Beneath the fluffy tutu’s and the stretchy pink tights, ballet dancers are some of the world’s fittest people. They obviously workout and work hard to achieve those Lycra encased abs and thighs of steel, and have probably been working on getting that type of body ever since they were kids, but that does not mean that as an adult you can not shape up using the same principals that ballet dancers do.
Ballet, apart from being an art in itself, is a great way to workout both your body and mind at the same time. Starting with the physical benefits, ballet can help increase your cardio level, tone up, and build muscle at the same time. Your cardio level improves due to to the ongoing movement and change of pace of the movement that is being conducted. You will tone up simultaneously because while you are moving your muscles have to be neatly placed in order for the movement to be done correctly. This way, you do not need to have separate time slots for cardio based training and muscle tone training, because ballet achieves both in one practice. With some additional dietary changes, you would also be liable to lose weight with frequent practice. Simultaneously, you get to learn an art form and listen to beautiful music whilst you move!
The mental benefits that come with the practice of ballet are several. Dancing requires a fair share of co-regulation between your body and mind, and practicing ballet has proven to improve coordination. It helps you in structuring your thoughts efficiently in the shortest time possible because you typically are not given much time in between being given instructions, and transferring those instructions into movement. Another major benefit is that of improving your visual and kinesthetic memory. Several steps and exercises have to be remembered, and because dance is a visual art, you primary have to remember what it looked like or how the move felt like. It also helps you to escape from your daily work, primarily because you’re too busy focusing on what your body is doing to think of anything else in between!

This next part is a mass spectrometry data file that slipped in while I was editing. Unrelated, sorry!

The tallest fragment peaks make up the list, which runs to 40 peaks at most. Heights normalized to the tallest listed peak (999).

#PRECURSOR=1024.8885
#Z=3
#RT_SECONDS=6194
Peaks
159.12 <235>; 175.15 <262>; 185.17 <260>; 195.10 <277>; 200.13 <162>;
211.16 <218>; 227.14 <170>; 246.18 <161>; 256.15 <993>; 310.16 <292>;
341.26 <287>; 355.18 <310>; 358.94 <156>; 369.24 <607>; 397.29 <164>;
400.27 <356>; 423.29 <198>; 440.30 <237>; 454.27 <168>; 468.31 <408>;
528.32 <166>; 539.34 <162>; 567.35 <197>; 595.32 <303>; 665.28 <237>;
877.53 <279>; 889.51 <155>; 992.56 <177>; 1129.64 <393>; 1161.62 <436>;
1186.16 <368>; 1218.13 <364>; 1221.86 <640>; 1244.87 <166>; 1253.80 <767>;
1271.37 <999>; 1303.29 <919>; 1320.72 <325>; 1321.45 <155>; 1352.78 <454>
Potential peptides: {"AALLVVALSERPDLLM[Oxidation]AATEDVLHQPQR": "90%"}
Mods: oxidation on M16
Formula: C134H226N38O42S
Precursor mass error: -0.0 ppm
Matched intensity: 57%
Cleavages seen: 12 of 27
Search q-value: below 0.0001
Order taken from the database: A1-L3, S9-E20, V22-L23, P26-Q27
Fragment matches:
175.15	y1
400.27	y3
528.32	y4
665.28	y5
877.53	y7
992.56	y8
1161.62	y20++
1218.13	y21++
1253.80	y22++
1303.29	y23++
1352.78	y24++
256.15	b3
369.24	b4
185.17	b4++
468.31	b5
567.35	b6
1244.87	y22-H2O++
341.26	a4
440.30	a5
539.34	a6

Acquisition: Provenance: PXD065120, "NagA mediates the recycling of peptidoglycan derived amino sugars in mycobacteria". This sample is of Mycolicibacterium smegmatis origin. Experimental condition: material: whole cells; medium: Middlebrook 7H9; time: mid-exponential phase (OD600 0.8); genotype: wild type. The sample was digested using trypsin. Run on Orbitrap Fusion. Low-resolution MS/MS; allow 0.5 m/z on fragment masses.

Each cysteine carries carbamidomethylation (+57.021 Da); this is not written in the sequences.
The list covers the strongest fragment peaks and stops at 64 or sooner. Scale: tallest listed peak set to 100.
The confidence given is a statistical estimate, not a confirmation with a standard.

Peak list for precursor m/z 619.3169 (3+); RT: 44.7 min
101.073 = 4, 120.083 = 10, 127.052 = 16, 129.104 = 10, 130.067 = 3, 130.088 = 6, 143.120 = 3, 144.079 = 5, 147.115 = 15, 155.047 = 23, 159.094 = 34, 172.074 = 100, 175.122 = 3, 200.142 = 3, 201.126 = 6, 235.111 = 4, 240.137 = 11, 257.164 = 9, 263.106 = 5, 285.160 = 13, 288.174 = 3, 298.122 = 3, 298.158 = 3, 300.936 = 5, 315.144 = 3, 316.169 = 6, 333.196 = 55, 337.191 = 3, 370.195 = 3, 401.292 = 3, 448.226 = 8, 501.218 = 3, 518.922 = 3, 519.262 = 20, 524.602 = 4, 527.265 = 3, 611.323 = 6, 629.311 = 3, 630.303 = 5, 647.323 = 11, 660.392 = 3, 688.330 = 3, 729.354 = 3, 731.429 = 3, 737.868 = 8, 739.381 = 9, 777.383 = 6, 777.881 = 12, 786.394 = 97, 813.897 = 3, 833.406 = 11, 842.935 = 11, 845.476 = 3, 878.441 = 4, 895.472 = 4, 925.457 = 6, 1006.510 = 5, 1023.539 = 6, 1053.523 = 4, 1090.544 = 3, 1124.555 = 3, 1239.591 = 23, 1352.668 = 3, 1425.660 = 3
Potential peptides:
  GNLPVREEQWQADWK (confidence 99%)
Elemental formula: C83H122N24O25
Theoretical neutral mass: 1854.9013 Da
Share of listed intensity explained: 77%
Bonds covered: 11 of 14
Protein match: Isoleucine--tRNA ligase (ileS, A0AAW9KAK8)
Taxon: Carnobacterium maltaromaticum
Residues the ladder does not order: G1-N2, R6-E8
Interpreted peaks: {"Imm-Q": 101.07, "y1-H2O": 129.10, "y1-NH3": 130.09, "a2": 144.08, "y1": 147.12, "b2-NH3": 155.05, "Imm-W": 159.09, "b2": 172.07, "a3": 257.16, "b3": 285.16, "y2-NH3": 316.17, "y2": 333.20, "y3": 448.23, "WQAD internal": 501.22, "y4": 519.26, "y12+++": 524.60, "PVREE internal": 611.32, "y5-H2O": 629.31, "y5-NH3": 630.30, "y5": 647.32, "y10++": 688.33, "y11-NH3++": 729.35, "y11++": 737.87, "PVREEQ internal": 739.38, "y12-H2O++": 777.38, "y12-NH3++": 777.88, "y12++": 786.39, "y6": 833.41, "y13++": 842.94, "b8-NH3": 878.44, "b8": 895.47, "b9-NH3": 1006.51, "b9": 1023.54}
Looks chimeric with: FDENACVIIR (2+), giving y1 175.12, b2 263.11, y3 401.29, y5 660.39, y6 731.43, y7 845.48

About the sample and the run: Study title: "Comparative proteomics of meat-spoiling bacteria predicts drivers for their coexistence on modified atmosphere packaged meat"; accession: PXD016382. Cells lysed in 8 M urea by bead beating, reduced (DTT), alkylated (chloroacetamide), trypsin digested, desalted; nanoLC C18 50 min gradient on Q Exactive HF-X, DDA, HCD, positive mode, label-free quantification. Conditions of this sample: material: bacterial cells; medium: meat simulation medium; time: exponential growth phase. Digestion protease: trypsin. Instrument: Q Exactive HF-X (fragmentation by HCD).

You do not have to have prior experience or be a long-term practitioner to practice and enjoy ballet as a meaningful workout. I will not promise that all of the above benefits will become visible quickly; your body requires time to digest what it is being given, particularly so if you have not previously done much physical work. What I can promise though, is that through the long-term practice of ballet, (whether recreational or not), your body will keep those benefits for long after they have been realized, helping you in other areas of your life in the process.
Starting classes as an adult may be off-putting to some. Perhaps you do not have enough time in your schedule for extra ballet classes, or perhaps you might be intimidated to join a class as a total beginner. Lucky for you, we’re in the 21st century where you can start learning and practicing ballet in the comfort of your own home by means of DVDs or other technological software. There are so many guides and videos to help you get started, whether you want to learn some things before you join a class, or whether you just want to practice at home, you will definitely find resources online that can help you workout through ballet. It does sound better than going to the gym right?
Featured Image: Glamour